Scientists at the University of East Anglia (UEA) have identified a way of determining the age of a lobster based on its DNA.
Lobsters are notoriously difficult to age. Nobody knows exactly how old they can get, and some experts have estimated they could live on the ocean floor for as long as a century or more.
But a new DNA-based technique developed at UEA in collaboration with the Centre for Environment, Fisheries and Aquaculture Science (CEFAS) and the National Lobster Hatchery, could help manage lobster fisheries more sustainably.
Scientist in charge Dr Martin Taylor, from UEA’s School of Biological Sciences, said: “Until now, a lobster's age has usually been estimated using its size - but this is inaccurate as individual lobsters grow at different rates.
“For a long time, it appeared that there was no accurate way to quantify a lobster’s age. Some research suggested that you could tell a lobsters age by counting the rings in parts of their eyestalks and stomach – a little like counting tree rings. But you can’t do that for a living lobster.”
Dr Eleanor Fairfield, whose PhD research led to the breakthrough, said: “Lobsters have hard, inelastic shells and so in order to grow they must shed their old shell and replace it with a new one. However, lobsters of the same age don’t always grow and moult at the same time. For example, lobsters with more food or in warmer waters can grow more quickly, which makes it really hard to know how old lobsters actually are.
“It is crucial to be able to estimate how many lobsters of particular ages are present in a given area so that they can be sustainably harvested.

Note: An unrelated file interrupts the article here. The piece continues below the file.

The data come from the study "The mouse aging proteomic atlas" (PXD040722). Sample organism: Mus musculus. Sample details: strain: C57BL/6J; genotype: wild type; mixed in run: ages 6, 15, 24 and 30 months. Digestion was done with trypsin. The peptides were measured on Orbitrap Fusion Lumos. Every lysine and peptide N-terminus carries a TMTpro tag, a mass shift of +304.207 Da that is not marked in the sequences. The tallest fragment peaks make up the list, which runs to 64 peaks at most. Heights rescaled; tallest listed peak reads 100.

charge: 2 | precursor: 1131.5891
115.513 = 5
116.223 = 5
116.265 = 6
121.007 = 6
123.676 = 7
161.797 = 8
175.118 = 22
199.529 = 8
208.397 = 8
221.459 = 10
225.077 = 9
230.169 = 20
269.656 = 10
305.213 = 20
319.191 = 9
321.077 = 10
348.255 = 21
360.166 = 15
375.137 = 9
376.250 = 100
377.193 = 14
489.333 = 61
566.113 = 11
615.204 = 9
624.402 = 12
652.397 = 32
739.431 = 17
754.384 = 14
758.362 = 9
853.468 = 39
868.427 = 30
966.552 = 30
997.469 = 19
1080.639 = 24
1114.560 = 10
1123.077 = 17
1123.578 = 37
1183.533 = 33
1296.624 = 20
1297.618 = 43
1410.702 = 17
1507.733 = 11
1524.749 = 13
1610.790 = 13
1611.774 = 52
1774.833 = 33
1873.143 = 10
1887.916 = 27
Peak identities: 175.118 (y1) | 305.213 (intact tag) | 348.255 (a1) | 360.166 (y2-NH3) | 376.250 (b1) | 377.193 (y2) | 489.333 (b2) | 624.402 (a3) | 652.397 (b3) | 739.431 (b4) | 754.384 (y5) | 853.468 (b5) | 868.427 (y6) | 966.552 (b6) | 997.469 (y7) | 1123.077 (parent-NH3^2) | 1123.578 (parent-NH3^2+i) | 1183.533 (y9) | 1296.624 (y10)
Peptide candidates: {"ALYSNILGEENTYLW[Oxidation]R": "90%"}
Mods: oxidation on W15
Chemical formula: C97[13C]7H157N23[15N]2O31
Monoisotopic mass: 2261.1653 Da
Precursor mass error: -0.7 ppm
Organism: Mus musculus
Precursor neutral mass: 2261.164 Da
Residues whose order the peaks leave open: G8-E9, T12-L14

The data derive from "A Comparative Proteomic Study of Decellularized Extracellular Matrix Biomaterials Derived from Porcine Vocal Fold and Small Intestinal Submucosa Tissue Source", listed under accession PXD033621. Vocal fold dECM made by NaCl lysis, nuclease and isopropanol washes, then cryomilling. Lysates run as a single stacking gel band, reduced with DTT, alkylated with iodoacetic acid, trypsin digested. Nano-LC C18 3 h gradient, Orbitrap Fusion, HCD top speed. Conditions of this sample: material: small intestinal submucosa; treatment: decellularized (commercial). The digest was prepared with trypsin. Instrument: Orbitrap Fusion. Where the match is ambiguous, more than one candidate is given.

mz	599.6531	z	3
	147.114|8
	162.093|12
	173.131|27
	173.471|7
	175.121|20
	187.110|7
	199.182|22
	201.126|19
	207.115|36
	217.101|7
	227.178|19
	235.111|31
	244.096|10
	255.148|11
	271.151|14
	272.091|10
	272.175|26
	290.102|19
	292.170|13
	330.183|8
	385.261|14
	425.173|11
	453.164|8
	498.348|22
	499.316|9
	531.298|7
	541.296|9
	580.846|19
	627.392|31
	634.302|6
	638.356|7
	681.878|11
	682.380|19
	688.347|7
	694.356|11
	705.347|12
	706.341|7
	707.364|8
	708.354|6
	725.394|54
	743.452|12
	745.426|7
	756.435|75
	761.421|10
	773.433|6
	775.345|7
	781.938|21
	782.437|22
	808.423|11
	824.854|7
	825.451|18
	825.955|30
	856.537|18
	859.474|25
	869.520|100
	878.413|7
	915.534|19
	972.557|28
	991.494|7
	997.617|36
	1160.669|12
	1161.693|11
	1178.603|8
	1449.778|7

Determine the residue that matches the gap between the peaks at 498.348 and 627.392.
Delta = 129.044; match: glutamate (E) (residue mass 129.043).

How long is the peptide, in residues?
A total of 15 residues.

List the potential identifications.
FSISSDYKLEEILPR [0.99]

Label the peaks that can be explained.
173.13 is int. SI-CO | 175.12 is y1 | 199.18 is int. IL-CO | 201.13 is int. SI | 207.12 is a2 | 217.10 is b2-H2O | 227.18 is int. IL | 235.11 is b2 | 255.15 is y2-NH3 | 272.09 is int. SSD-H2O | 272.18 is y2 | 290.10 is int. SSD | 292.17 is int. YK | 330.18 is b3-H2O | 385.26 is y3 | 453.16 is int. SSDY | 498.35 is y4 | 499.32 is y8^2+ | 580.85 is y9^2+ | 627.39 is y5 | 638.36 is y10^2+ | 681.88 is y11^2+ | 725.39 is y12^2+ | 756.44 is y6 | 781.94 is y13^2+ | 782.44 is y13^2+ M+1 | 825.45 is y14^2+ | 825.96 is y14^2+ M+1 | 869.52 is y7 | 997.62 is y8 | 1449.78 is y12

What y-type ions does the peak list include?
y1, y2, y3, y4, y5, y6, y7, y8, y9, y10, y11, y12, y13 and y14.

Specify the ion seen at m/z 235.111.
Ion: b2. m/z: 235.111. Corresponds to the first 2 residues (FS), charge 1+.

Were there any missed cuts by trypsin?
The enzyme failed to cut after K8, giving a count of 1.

“We wanted to develop a new, non-lethal method of determining the age of European lobsters that could be of better use for lobster fisheries management. The European lobster was an ideal species to study because it is economically and ecologically very important.”
The research team used a method that relies on quantifying DNA changes that accumulate with age within a lobster. Lobsters raised from eggs by the National Lobster Hatchery, so that the exact ages of individuals was known, allowed the researchers to calibrate their methods.
Dr Taylor said: “We identified a very strong relationship between age and DNA modifications, which allowed us to accurately estimate the ages of individual lobsters.
“Applying this method to wild lobsters predicted ages that generally aligned with minimum estimates of age based on size.
“Our method shows great promise as a tool for improved management of the European lobster where information regarding the age-structure of stocks is currently missing,” he added.
Dr Carly Daniels, head of production science and development at the National Lobster Hatchery said: “Having an accurate indication of lobster age will help fisheries, scientists and conservationists alike to understand, manage and conserve our vulnerable lobster stocks, working hand-in-hand with proactive fisheries management strategies, such as stock enhancement.”